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Author Teufel, Thomas Jorg
Title Purpose and purposiveness in Kant's "Critique of the Power of Judgment"
book jacket
Descript 194 p
Note Source: Dissertation Abstracts International, Volume: 67-02, Section: A, page: 0591
Adviser: Richard Moran
Thesis (Ph.D.)--Harvard University, 2006
The aim of this dissertation is to give an account of the systematic role of the concept of 'purposiveness' in Kant's Critique of the Power of Judgment
I begin my investigation, in chapter 1, with a discussion of the role that the concept of 'purposiveness' plays in Kant's transcendental 'principle of purposiveness' in the introduction to the Critique of the Power of Judgment. I argue that, as it relates to this principle, Kant deliberately drains the concept of 'purposiveness' of means-end connotations. This non-intentional sense of purposiveness is required if the principle of purposiveness is to fulfill its primary cognitive function: to turn inchoate contents of sensation into candidates for conceptualization
My central observation in chapter 2 is that the phenomena of beauty and life that Kant discusses in the body of the Critique of the Power of Judgment must then be exceptions to the cognitive function of the principle of purposiveness. According to Kant, the phenomena of beauty and life are in principle unconceptualizable. Yet the only cognitive commerce intellects like ours can conceivably have with in-principle unconceptualizable aspects of the world comes through the transcendental principle of purposiveness. My thesis is, accordingly, that our phenomenal awareness of beauty and life is nothing but awareness of the cognitive expression that this principle finds in cases in which its ordinary cognitive function is unaccountably thwarted. The cognitive expression that Kant's transcendental principle of purposiveness finds in such cases is what Kant calls a 'reflecting judgment.'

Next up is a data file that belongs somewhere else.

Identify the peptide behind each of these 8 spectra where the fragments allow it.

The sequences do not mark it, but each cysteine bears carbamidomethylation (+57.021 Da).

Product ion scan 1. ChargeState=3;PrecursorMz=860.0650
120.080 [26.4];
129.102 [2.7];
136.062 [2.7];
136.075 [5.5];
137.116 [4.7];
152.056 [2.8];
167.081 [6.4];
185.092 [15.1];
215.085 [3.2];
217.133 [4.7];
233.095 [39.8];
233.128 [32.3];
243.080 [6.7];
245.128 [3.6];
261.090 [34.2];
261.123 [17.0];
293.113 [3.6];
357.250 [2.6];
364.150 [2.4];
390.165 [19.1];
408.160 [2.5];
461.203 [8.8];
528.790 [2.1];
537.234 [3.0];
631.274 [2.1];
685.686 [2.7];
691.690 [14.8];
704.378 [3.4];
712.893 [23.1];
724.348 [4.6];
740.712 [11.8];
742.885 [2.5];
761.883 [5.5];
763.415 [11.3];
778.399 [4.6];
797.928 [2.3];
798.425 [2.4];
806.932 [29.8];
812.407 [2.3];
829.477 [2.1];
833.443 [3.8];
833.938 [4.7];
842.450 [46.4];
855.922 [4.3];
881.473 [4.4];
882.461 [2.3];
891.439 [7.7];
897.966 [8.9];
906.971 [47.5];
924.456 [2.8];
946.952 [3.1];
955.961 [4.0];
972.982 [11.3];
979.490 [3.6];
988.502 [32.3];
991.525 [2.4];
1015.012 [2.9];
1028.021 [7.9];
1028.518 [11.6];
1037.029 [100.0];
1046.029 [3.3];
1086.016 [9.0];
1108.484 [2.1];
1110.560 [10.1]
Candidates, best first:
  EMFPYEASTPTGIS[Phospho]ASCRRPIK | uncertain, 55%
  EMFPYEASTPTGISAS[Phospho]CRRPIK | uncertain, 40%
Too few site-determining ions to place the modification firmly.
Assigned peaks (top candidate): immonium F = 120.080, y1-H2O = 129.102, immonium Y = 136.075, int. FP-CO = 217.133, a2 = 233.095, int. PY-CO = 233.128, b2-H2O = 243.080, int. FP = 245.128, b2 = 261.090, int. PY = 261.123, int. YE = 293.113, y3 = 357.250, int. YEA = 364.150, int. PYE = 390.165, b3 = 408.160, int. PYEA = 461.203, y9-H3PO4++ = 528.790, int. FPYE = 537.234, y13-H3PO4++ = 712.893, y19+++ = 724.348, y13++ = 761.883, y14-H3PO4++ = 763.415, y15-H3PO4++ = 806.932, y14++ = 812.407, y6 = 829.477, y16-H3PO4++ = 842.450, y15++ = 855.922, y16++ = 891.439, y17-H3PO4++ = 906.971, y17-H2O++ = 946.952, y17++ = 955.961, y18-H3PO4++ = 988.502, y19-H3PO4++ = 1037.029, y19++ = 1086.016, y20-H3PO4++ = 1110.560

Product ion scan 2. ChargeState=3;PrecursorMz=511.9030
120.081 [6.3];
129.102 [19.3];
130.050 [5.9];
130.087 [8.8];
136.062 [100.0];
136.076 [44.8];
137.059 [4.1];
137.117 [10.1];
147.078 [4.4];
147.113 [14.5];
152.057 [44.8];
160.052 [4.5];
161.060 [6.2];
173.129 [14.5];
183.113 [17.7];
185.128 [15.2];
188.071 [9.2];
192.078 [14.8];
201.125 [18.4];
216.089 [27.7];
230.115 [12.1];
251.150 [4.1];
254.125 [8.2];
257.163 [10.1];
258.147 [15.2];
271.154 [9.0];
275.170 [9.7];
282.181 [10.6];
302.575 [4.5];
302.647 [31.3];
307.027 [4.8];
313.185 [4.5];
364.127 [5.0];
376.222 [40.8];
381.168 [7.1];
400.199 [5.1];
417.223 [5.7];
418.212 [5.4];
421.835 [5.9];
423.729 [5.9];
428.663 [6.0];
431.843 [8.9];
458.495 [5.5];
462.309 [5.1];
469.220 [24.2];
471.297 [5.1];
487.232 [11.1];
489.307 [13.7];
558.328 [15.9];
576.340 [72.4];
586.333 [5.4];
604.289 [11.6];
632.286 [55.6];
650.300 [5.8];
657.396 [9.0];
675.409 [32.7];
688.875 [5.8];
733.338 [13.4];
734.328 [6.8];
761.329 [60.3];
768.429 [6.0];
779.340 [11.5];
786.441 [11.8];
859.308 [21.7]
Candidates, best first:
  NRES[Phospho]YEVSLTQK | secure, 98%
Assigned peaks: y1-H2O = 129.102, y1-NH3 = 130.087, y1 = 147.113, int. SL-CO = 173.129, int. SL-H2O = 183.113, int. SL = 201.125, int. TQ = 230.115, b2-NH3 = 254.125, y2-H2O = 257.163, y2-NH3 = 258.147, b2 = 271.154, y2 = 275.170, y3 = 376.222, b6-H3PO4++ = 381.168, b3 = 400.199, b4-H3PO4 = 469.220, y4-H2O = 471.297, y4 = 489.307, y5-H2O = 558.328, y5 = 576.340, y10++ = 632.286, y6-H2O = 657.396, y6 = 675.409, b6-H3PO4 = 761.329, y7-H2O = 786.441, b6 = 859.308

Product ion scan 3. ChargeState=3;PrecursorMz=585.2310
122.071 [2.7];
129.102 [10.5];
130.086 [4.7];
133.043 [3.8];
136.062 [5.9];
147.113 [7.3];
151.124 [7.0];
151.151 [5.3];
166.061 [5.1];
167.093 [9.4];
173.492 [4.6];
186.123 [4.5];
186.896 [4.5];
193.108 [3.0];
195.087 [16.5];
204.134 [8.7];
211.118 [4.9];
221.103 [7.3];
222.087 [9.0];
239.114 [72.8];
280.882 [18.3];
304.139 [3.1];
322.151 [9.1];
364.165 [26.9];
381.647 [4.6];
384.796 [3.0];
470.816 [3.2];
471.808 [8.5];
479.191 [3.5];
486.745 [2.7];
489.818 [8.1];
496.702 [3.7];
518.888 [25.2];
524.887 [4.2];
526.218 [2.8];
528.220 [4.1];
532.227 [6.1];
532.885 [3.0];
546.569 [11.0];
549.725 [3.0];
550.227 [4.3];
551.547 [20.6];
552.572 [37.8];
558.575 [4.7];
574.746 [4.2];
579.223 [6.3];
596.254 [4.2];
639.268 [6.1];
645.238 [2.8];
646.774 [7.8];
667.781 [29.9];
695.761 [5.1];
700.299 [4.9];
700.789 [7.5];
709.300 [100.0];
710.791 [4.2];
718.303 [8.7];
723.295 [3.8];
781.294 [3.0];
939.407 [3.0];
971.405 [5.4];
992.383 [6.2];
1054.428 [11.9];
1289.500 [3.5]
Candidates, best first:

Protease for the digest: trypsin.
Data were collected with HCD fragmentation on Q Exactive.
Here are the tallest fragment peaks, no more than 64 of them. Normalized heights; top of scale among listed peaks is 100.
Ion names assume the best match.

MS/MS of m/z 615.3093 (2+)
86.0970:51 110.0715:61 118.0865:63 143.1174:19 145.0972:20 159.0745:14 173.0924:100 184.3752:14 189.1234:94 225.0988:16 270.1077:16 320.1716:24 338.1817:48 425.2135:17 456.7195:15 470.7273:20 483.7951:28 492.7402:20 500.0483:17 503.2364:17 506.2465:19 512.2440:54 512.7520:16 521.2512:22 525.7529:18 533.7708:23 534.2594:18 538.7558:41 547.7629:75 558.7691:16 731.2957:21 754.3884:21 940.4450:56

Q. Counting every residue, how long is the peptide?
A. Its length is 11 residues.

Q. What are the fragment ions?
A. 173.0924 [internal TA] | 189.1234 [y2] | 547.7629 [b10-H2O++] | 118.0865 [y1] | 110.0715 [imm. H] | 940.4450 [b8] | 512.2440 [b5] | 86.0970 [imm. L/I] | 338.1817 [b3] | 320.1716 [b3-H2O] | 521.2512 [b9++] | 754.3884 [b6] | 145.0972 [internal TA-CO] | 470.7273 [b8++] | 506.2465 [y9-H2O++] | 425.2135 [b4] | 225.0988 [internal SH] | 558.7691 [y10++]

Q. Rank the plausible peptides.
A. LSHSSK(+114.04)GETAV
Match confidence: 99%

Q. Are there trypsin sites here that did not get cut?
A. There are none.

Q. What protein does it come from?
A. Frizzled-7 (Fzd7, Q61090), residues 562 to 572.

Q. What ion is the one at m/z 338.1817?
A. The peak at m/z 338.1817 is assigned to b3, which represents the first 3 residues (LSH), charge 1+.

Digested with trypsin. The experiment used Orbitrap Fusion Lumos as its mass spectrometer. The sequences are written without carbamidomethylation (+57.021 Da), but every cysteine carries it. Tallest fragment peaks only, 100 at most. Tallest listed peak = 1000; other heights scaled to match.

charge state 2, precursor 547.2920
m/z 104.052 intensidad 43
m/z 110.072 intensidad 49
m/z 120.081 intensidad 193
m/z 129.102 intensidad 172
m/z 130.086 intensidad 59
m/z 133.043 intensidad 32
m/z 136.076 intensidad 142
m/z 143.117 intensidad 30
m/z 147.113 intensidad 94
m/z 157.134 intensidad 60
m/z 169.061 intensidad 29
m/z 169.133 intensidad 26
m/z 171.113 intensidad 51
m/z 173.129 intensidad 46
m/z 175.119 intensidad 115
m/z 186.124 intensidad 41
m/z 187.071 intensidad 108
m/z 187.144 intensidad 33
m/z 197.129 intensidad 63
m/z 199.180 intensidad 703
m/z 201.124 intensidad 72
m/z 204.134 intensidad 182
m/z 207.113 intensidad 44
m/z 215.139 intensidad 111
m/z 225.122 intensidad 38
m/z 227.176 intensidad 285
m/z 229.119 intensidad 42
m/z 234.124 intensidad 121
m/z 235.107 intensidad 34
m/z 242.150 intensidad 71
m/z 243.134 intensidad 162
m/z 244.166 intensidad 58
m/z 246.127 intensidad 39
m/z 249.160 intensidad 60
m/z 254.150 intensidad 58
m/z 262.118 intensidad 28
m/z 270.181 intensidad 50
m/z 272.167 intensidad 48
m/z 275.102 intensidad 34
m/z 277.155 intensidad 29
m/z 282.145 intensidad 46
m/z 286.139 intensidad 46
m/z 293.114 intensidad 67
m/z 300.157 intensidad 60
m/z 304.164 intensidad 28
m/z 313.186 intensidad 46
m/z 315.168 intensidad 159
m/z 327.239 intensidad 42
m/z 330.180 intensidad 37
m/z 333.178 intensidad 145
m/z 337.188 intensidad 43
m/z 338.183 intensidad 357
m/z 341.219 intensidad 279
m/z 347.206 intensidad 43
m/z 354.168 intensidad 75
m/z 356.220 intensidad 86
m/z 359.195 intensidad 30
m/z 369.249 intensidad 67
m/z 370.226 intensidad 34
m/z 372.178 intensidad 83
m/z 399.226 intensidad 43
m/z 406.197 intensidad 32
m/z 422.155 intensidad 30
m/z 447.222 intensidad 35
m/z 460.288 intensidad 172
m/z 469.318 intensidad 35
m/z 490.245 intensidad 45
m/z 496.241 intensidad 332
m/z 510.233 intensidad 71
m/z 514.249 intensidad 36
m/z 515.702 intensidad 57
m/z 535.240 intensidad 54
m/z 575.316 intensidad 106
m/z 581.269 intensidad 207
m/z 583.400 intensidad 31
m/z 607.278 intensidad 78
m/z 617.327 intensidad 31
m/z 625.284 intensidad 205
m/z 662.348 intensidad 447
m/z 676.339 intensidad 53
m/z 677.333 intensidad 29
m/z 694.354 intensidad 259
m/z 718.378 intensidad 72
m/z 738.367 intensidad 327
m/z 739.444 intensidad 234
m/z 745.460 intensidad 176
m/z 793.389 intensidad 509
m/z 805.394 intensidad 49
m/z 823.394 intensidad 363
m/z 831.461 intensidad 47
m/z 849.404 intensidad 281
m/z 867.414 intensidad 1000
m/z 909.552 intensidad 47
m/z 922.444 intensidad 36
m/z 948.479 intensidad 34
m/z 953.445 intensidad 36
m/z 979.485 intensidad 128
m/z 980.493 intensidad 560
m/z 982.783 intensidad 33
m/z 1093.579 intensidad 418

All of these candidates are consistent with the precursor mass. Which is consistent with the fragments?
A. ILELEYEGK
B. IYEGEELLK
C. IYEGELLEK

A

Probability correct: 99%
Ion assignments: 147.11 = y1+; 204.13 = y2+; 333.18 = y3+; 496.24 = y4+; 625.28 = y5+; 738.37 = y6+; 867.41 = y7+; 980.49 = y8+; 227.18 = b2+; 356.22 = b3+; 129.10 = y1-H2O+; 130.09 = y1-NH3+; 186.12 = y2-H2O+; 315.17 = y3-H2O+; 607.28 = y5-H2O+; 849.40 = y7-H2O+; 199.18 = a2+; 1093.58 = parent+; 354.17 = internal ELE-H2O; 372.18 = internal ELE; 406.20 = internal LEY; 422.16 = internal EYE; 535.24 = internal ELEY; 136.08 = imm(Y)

In chapter 3, I argue that this epistemologically a priori yet logically particular judgment of non-intentional purposiveness registers in empirical consciousness in two different ways, according to the circumstances under which we make it. It registers either (i) in the form of a feeling of pleasure (in an object) that we judge to be disinterested or (ii) in the form of a judgment of nature as supersensible designer. These two forms of judgment correspond to our awareness of objects as beautiful or alive. Accordingly, beauty and life are not empirically observed phenomena for Kant but, rather, epiphenomenal consequences of a priori ascriptions of non-intentional purposiveness
School code: 0084
Host Item Dissertation Abstracts International 67-02A
Subject Philosophy
Alt Author Harvard University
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